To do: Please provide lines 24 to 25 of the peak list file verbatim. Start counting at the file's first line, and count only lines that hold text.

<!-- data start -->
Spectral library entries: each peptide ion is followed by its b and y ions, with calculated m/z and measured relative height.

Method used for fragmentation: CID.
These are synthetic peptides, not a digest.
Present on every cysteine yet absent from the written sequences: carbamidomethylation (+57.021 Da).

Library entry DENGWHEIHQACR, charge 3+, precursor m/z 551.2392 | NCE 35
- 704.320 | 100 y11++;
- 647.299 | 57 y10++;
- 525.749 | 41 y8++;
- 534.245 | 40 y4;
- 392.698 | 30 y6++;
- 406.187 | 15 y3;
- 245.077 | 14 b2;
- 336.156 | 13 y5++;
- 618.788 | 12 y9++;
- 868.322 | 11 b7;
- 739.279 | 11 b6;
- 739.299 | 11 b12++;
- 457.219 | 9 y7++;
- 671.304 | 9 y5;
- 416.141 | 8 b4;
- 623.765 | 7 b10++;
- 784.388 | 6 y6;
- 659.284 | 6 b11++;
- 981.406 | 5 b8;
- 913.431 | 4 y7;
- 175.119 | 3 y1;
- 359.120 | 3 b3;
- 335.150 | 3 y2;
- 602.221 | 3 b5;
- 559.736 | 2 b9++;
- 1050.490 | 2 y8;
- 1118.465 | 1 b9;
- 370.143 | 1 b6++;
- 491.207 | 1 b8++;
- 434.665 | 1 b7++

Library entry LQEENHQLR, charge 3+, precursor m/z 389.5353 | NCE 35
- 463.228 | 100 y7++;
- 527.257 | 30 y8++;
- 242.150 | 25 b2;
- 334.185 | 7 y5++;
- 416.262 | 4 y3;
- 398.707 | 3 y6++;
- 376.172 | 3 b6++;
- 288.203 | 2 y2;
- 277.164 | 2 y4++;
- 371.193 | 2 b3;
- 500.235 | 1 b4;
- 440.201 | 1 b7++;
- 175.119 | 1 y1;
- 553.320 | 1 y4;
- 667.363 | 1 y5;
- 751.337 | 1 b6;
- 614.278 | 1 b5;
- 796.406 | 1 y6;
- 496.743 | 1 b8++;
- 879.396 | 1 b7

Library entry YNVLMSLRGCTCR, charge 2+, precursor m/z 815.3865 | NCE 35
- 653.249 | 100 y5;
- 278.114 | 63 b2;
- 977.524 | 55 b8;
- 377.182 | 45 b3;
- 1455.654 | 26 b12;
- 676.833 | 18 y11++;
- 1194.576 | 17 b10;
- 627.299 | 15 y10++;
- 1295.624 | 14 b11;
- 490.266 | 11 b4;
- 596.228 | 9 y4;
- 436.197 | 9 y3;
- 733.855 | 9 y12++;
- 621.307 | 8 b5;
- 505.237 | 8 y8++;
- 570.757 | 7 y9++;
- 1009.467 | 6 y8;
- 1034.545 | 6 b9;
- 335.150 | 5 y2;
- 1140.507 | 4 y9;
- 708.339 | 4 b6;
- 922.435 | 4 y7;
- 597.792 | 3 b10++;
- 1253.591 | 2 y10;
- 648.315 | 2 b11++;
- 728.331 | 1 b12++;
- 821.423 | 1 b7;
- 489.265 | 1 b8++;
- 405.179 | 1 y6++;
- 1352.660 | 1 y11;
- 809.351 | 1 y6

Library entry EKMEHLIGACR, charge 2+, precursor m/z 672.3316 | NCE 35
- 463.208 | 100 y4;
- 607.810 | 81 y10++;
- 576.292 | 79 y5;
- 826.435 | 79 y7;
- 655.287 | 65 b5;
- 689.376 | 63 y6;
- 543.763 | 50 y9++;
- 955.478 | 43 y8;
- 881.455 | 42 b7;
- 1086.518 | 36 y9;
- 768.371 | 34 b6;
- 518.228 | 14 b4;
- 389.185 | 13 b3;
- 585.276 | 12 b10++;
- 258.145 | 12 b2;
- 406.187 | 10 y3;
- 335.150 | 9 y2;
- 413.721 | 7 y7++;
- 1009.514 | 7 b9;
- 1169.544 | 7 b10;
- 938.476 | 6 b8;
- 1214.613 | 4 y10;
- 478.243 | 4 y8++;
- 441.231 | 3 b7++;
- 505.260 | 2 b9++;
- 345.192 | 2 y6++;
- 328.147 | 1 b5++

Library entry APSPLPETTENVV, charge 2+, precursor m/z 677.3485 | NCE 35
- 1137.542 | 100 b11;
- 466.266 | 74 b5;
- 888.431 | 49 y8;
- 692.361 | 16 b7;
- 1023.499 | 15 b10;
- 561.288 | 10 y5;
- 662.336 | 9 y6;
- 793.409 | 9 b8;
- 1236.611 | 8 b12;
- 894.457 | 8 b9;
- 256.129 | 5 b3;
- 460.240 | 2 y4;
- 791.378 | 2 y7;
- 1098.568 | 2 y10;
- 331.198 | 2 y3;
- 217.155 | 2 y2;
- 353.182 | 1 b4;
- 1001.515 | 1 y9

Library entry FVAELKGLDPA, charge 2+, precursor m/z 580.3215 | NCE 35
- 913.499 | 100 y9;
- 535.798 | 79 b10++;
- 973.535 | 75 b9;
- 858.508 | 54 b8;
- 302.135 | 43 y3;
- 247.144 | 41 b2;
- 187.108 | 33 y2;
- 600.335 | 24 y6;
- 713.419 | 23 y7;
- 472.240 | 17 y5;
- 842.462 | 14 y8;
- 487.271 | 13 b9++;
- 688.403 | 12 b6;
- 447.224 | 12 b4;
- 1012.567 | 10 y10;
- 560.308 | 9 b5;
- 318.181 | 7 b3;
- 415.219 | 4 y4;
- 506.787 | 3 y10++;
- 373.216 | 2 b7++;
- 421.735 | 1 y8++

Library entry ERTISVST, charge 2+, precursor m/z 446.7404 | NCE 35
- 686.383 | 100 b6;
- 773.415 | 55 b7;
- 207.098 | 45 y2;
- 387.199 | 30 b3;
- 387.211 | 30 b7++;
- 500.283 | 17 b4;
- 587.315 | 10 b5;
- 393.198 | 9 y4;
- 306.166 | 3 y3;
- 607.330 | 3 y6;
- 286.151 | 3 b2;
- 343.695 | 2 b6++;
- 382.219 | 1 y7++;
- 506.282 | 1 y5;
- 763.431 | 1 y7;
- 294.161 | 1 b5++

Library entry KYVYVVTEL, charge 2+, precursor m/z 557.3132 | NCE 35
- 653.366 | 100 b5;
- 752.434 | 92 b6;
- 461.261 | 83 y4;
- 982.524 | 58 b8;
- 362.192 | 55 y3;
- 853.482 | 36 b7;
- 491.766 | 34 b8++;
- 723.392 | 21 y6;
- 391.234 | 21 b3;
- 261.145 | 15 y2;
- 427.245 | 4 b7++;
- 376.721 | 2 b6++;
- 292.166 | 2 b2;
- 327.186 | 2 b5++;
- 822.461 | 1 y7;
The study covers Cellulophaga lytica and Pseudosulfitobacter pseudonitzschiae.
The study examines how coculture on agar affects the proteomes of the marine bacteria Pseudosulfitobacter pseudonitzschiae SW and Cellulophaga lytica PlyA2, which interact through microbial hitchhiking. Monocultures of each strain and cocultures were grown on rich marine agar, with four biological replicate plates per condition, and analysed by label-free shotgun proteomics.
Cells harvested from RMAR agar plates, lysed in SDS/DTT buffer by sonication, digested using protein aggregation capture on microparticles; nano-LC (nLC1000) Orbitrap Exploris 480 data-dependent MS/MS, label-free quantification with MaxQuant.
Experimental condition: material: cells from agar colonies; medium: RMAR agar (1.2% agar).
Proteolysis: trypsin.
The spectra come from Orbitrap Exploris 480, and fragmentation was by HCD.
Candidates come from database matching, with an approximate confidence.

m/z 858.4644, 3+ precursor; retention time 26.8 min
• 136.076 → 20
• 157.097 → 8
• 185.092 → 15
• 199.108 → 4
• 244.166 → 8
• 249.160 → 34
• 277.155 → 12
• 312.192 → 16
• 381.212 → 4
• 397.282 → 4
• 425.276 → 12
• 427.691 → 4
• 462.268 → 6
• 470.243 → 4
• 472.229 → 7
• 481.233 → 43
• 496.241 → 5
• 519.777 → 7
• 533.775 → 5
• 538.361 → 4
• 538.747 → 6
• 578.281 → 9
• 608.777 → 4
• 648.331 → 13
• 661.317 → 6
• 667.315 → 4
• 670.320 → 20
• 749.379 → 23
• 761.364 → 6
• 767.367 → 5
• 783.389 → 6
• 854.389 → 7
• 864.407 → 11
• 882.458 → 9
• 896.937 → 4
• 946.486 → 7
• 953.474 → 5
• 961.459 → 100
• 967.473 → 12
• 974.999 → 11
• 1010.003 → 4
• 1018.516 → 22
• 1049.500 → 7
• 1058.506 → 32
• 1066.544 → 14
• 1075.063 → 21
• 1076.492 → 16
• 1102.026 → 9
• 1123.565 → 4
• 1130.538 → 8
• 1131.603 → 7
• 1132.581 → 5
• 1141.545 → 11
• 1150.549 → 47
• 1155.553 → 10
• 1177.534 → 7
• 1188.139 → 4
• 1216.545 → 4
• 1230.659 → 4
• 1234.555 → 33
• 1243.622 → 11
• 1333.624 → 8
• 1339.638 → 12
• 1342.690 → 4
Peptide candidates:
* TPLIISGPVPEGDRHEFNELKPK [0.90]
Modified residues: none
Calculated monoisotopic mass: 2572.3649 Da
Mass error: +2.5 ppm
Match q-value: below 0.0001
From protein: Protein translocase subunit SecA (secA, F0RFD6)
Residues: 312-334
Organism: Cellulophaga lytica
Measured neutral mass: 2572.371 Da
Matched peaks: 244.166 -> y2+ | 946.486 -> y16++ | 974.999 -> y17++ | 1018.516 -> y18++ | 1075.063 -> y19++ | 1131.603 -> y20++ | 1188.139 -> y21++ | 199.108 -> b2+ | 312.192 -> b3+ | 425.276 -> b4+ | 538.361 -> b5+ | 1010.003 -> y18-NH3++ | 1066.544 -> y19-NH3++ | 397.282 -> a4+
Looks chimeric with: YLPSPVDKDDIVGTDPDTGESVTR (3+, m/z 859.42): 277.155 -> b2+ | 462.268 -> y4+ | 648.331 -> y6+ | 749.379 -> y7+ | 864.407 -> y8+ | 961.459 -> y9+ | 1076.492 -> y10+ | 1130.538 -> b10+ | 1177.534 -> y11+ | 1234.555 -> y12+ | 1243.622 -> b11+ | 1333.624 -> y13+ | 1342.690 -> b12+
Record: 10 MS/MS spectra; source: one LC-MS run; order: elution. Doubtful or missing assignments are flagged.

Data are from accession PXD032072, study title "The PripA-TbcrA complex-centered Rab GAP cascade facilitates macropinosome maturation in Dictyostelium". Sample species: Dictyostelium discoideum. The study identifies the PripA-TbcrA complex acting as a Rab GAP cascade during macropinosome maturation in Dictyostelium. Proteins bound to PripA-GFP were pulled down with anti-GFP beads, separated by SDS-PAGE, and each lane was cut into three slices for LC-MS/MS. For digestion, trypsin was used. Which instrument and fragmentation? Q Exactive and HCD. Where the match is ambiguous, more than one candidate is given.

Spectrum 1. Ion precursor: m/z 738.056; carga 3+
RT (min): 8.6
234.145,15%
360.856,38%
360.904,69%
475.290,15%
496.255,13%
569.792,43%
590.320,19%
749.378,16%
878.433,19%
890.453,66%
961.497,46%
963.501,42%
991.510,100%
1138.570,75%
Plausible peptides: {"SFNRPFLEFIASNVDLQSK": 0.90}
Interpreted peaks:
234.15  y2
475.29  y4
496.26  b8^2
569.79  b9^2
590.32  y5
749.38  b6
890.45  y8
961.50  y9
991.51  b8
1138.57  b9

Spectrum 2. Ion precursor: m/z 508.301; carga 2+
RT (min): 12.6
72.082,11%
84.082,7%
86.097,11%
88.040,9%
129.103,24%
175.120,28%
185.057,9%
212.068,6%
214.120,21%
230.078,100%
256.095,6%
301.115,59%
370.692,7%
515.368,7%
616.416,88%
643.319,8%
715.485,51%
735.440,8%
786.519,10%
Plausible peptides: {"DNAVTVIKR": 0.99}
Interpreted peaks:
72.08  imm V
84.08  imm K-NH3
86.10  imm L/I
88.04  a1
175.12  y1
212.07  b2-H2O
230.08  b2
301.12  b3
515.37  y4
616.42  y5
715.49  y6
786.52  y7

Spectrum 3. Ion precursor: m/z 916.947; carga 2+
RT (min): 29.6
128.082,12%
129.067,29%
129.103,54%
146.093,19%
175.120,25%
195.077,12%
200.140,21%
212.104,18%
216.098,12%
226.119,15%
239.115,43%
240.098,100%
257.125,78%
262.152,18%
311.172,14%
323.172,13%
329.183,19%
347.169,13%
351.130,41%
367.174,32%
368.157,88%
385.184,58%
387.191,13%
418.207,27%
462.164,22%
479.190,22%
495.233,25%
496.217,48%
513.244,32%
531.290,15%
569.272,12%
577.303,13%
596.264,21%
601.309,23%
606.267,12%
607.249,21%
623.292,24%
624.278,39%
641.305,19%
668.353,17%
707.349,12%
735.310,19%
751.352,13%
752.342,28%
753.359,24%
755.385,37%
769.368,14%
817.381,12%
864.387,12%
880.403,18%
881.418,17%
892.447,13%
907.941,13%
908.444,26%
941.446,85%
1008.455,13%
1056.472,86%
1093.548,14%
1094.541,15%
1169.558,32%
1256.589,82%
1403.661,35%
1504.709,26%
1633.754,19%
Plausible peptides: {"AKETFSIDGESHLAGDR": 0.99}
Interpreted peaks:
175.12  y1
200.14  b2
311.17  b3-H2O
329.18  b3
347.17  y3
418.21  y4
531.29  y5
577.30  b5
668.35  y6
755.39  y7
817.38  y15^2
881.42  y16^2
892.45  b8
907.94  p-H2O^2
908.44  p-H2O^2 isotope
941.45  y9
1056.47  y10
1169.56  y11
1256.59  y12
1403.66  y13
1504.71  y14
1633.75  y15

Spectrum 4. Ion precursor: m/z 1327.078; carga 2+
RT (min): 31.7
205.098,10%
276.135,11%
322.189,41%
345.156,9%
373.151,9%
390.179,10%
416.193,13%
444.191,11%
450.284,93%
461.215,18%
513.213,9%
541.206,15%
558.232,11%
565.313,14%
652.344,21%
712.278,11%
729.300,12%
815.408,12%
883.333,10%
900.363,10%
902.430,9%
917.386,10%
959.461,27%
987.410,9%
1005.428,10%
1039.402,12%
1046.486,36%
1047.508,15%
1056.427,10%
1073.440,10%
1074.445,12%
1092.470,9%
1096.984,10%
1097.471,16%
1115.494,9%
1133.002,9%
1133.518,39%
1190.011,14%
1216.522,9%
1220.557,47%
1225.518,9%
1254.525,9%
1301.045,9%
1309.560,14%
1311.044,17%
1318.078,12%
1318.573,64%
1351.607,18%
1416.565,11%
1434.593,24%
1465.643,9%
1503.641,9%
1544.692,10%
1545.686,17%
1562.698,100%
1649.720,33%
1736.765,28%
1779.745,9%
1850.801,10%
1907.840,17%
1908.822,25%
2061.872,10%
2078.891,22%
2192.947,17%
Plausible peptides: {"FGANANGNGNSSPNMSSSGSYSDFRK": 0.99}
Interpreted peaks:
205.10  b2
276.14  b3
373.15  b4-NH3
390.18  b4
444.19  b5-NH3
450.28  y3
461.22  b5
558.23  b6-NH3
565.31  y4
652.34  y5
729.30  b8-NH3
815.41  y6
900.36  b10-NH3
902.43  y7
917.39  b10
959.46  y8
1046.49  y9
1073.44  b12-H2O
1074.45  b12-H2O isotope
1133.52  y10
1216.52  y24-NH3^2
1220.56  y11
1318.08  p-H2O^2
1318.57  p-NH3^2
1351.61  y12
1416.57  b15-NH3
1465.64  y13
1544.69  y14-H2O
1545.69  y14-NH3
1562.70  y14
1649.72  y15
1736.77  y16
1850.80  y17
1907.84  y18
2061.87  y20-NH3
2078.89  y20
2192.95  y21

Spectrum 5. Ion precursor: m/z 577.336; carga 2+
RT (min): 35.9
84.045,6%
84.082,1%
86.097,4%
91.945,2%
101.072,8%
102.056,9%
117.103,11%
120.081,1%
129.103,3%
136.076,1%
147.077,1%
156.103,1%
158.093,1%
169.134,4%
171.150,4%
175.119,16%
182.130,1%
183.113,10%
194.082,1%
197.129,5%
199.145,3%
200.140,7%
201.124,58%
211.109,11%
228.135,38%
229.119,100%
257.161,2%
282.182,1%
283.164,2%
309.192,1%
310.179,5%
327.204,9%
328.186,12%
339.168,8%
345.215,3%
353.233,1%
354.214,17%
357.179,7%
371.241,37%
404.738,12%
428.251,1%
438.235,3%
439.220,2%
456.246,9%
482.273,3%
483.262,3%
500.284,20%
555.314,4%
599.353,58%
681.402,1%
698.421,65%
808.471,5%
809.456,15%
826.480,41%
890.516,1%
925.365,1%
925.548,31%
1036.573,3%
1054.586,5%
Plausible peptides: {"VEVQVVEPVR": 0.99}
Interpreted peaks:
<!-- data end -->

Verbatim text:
- 981.406 | 5 b8;
- 913.431 | 4 y7;